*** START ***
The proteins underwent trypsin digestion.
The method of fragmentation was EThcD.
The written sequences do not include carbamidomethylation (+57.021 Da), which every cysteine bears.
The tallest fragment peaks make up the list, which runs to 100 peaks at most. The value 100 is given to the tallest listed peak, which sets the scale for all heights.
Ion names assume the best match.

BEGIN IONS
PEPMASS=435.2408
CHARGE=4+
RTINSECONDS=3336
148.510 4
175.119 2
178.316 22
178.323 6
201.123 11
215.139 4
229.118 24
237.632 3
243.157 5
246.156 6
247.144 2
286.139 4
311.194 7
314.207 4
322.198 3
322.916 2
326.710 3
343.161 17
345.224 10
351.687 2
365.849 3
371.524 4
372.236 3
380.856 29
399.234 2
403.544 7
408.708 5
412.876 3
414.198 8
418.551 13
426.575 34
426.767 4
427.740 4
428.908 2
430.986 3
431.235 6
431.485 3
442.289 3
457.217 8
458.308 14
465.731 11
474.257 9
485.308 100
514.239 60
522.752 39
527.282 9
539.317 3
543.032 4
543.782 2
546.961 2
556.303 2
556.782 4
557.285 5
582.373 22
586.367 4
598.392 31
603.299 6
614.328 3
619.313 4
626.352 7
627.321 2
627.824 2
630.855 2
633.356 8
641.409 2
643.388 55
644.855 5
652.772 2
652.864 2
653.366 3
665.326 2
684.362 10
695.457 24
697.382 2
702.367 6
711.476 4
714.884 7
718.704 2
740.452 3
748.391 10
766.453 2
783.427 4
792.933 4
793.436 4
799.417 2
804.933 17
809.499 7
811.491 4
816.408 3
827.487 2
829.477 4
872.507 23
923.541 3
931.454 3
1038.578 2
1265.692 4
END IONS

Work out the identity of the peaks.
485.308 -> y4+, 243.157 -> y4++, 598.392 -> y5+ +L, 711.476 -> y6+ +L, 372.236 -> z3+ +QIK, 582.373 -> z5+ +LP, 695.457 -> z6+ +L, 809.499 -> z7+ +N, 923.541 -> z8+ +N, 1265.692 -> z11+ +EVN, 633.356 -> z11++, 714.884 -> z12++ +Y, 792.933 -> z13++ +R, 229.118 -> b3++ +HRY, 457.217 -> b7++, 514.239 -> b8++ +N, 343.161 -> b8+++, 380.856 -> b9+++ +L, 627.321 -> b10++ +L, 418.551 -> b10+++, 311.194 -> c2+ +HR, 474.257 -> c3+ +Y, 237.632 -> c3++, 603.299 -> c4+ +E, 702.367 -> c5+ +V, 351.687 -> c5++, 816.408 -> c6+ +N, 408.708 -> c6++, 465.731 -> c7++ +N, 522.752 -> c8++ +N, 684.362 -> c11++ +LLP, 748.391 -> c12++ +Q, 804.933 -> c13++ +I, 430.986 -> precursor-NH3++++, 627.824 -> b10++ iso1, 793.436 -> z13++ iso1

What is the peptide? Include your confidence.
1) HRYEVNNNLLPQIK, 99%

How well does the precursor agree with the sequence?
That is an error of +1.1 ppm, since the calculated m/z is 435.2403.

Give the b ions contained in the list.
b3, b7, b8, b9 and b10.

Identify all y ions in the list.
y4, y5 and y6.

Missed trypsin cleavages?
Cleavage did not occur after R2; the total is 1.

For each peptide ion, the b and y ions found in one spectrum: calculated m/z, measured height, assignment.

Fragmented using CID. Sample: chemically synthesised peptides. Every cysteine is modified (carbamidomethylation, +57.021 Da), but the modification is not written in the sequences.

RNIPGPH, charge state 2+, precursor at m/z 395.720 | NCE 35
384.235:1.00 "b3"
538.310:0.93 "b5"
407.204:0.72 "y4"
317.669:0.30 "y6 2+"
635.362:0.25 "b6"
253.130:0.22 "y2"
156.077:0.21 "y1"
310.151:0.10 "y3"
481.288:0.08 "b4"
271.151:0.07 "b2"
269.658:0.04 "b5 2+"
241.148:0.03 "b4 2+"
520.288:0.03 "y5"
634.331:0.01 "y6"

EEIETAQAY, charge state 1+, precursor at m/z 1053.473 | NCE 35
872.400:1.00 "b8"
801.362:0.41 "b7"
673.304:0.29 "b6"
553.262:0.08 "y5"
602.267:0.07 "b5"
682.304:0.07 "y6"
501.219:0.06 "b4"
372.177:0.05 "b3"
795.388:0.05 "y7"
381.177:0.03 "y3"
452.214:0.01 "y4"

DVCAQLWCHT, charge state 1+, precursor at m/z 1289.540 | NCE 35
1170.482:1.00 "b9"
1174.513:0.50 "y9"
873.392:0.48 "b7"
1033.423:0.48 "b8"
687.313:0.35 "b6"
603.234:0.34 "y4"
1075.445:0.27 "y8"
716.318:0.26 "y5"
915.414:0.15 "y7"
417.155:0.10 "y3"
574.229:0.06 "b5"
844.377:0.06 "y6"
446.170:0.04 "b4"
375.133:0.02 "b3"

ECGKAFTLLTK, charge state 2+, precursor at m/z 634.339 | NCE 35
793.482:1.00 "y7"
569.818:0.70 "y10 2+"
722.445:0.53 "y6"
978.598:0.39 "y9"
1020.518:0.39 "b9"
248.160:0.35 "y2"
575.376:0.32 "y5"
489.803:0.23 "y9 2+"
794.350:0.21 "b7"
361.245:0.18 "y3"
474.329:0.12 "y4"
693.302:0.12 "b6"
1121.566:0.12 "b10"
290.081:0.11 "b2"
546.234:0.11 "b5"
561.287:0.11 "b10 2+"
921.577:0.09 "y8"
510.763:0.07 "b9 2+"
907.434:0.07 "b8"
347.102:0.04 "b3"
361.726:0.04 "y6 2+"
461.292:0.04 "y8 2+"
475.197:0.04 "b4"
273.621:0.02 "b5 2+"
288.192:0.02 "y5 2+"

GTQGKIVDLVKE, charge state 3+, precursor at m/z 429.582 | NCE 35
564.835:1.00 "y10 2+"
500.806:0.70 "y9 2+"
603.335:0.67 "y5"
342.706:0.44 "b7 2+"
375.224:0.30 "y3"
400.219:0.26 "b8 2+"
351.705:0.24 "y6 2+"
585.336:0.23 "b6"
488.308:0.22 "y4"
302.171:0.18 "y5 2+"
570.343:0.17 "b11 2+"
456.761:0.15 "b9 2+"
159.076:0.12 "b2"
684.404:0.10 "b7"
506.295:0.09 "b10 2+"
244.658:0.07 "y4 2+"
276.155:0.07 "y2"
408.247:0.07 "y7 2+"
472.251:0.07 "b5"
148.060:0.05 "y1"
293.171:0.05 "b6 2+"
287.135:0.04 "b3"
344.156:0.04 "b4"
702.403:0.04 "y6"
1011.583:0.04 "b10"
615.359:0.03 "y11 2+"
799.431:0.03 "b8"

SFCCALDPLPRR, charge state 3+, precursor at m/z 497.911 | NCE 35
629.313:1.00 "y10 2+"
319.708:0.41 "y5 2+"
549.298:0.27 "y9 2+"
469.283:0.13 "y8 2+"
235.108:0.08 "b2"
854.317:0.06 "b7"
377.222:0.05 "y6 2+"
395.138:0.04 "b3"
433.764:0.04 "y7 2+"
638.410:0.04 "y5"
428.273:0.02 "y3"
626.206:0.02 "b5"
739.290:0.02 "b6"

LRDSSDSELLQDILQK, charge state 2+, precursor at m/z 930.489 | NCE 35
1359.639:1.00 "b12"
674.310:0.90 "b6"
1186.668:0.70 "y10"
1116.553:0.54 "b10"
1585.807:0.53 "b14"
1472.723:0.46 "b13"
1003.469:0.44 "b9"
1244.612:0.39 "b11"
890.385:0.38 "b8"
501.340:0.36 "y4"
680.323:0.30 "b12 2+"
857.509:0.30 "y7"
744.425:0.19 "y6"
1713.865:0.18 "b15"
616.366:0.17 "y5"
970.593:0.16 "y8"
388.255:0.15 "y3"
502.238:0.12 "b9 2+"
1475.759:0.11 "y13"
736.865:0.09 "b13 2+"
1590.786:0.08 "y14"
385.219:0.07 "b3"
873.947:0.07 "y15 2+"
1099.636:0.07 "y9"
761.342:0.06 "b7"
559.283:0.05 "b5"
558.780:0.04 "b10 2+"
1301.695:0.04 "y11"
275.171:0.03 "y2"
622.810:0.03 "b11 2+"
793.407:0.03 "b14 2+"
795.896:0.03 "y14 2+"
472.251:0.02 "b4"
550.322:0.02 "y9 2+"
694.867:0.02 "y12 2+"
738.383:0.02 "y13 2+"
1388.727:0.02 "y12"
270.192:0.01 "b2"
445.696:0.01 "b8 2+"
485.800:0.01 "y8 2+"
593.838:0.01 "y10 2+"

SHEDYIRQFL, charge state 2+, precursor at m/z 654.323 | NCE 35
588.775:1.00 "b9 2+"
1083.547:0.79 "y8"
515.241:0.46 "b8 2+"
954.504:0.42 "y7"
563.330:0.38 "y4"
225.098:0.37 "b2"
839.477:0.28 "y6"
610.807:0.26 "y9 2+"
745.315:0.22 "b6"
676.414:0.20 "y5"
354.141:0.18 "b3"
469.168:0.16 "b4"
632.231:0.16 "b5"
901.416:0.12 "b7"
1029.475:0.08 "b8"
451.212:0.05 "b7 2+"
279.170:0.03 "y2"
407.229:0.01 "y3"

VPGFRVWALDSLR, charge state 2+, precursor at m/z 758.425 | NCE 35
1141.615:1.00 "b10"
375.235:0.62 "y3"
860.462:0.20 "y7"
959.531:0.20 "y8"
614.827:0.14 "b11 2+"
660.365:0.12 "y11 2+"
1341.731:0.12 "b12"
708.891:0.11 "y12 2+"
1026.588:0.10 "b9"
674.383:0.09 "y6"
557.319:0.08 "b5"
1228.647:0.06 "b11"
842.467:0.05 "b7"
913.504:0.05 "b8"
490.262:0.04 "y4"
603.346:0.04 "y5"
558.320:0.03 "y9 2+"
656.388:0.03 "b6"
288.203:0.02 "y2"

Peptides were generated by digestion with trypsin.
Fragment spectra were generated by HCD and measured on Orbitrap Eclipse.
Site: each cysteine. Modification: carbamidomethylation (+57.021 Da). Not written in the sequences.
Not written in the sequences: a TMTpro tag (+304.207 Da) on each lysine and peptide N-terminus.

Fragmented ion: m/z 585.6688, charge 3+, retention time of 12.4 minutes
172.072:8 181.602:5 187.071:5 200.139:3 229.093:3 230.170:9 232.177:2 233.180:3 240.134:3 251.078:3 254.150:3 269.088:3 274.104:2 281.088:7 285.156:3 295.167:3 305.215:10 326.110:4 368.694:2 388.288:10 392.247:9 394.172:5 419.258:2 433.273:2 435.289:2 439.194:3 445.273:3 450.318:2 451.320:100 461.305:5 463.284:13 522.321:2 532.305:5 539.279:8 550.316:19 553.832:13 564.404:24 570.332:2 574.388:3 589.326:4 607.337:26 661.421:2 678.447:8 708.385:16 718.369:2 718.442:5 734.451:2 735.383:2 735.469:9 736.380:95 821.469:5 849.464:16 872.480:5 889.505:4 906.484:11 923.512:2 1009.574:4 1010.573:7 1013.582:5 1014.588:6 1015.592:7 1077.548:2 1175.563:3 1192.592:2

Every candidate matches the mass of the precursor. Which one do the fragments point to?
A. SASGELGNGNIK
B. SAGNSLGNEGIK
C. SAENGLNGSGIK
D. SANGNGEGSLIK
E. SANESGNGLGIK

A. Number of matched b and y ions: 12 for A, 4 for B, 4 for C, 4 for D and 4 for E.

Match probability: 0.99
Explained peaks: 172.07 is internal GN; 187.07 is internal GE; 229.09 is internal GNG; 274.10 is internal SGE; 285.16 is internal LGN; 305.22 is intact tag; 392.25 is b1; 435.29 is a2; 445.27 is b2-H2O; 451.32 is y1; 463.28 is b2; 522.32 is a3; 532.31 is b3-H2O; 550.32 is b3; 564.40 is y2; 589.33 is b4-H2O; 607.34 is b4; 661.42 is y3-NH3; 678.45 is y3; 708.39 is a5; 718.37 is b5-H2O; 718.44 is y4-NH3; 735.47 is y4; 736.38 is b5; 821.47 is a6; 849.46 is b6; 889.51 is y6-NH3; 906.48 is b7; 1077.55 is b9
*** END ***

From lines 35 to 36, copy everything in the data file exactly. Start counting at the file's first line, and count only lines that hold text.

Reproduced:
403.544 7
408.708 5